Culberson has had a somewhat rough start to the year, but he stays pretty high on this list due to his breakout year in 2010 and generally positive reviews from scouts after his AFL dominance. The Eastern League, a notoriously terrible league for hitters, has not treated Culberson well so far, obvious when you look at his .293/.333/.387/.720 line. He is not walking or slugging nearly enough. He's still young (22) and it's his first year in Double-A, so I'm not too worried. There is cause for concern, however, when you consider that 2010 was Culberson's only successful year in the minors so far. But scouts like Keith Law and Jason Grey of ESPN liked the swing and a 2B who can hit is always a nice prospect. So, here's to hoping 2010 wasn't a fluke.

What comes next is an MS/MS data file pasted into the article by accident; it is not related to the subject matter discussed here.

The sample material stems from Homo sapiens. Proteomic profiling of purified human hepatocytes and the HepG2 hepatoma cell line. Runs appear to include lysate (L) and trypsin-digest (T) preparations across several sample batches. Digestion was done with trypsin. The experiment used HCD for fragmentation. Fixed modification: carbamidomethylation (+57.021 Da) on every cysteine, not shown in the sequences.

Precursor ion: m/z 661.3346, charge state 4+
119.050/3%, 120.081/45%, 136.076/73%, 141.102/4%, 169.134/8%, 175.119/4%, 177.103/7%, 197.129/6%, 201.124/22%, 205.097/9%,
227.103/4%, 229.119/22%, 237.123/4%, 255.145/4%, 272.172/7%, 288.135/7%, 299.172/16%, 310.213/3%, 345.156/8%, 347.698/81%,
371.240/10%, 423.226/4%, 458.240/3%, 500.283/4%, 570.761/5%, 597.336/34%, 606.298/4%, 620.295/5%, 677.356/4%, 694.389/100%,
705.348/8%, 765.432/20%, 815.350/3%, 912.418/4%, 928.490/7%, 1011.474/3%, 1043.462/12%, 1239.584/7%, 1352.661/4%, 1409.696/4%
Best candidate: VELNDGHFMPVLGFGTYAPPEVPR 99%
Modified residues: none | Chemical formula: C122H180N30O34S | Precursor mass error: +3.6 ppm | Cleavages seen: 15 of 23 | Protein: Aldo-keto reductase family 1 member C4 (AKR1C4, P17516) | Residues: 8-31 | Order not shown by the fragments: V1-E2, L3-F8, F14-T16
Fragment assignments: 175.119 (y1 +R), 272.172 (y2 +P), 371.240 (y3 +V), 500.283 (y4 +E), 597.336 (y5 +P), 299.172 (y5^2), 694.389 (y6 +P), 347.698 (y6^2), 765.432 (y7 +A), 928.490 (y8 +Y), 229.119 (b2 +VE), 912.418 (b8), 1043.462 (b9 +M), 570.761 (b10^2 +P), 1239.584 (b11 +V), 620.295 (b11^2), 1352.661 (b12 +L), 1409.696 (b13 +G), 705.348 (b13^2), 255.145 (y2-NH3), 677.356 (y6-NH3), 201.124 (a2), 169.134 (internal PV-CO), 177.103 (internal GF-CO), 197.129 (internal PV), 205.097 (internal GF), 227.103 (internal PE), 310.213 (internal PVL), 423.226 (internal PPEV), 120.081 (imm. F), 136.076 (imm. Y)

5. Thomas Neal
It's always been a bit hard to analyze Thomas Neal, as most scouts seem to think he'll be nothing more than a solid regular, and Giants fans constantly overrate him. Most of the reason Neal is high on this list is because he's probably the closest thing to a powerful, patient hitter in the Giants' minor league system. Neal has had some impressive numbers (mainly his 1.010 OPS in 2009), convincing many fans that he was a legitimate top prospect. In 2010, after a promotion to Double-A, Neal finished with a .799 OPS, which isn't terrible in the Eastern League especially considering he started to heat up towards the end of the year, but it's not particularly special either. Add in the fact that he's only played 12 games in Fresno this season because of injuries (always an issue for Neal), and it's still hard to know what he can become. Seeing as I don't claim to be any kind of expert, I do defer to the opinions of scouts, and they haven't fully bought into Neal. But he is still just 23 and has always had power and patience at the plate. I want to believe, but I think we need Neal to play some more this year in order to judge him as a prospect. At the very least, he should be a serviceable major leaguer.